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V. Varga (State Health Institute, Nitra, Slovakia)

S u m m a r y :
An explosive epidemic of Q-fever that occurred at Jedľové Kostoľany (Nitra District) in April 1993, had an unusual mode of transmission, unprecedented in Slovakia. The submitted casuistics can be very instrumental for both health workers and lay public. The bulk of infection was spread in the local pub through contaminated garments of animal attendants assisting the abortions and births of goats in a large capacity breed of Gemersan Co. By their repeated visits to the local pub the infection was most probably spread to other guests by aerosol. Affected with Q-fever were totally 113 persons (103 males, 10 females). Out of them 95 were infected through the contact with the goat attendants (84 per cent), and 18 were occupational diseases after direct contact with the infected goats. The human epidemic of Q-fever facilitated to trace an ongoing epizootic of coxiellosis among the herd of goats of Gemersan breed. In order to stop further spread of infection among humans and to contain the outbreak of coxiellosis among animals extensive epidemic and epizootic measures have been taken.
Key words: Q-fever, Coxiella burneti, coxiellosis, explosive epidemic of Q-fever
I n t r o d u c t i o n :
Q-fever was first described by Derrick in 1937 in an outbreak of a febrile disease in workers of a meat factory in Brisbane, Australia, and its causative agent identified as Coxiella burneti. Some years later it was described in America. During the World War II it occured in Balkan and in Italy. Currently it occurs worldwide (3,8). In Slovakia Q-fever was first diagnosed in 1954 after importation of infected sheep from Roumania (2). First human diseases were found among agricultural workers in West Slovakia. In the following years, epizootic outbreaks of coxiellosis spread by infected animals, cotton and wool imported from abroad as well as the outbreaks of Q-fever in humans were reported virtually from all parts of Slovakia (6,7). The overwhelming part of them (98 per cent) were of accupational nature (5,6,10). Since 1990 no case of Q-fever in humans was reported (1,4) until 1993. In 1993 the zero incidence was after 3 years interrupted by an epidemic at Jedľové Kostoľany.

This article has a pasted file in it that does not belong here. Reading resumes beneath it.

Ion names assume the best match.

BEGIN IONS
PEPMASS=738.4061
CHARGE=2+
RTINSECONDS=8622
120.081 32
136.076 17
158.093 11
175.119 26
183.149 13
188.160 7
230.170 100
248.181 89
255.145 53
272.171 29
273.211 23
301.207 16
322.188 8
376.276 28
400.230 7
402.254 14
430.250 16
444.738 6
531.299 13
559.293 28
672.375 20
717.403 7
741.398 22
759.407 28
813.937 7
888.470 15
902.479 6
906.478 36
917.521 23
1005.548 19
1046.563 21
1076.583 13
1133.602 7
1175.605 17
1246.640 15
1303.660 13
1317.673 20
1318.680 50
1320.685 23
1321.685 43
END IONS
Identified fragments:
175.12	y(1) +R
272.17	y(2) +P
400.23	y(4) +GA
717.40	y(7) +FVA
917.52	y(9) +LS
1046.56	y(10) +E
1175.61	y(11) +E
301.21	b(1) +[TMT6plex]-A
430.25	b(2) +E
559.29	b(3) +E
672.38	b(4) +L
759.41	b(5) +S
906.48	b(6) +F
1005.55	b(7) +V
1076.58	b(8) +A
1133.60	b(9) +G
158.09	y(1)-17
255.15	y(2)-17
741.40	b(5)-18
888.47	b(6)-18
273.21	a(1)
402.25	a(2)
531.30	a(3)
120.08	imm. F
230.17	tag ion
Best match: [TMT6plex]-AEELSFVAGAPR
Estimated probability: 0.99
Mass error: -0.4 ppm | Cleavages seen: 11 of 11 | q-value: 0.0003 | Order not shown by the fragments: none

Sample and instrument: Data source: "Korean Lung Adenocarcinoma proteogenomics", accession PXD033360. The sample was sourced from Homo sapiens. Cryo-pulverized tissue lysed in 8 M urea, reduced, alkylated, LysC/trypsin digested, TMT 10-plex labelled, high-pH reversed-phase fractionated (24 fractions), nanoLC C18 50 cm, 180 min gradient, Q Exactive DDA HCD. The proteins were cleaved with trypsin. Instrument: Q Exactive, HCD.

Charakteristics of the epidemic :
First cases were signalled by a GP on 14 April, 1993, who over 2 days saw and treated 25 persons from Jedľové Kostoľany running high fever. He at the same time warned that the same number of cases with similar symptomatology in persons from the same village were treated by emergency medical service doctor during Easter Holidays. In their clinical picture high fever, chills, headaches, arthralgia and anorexia prevailed. Epidemiological investigation was focused on establishing the diagnosis, disclosing the source of infection and identifying the mode of transmission. The necessary history data were taken as well as biological samples for examination, and an active search for further cases was accomplished. Hospotalization of severe cases and their adequate treatment wereensured.
Results of epidemiological investigation :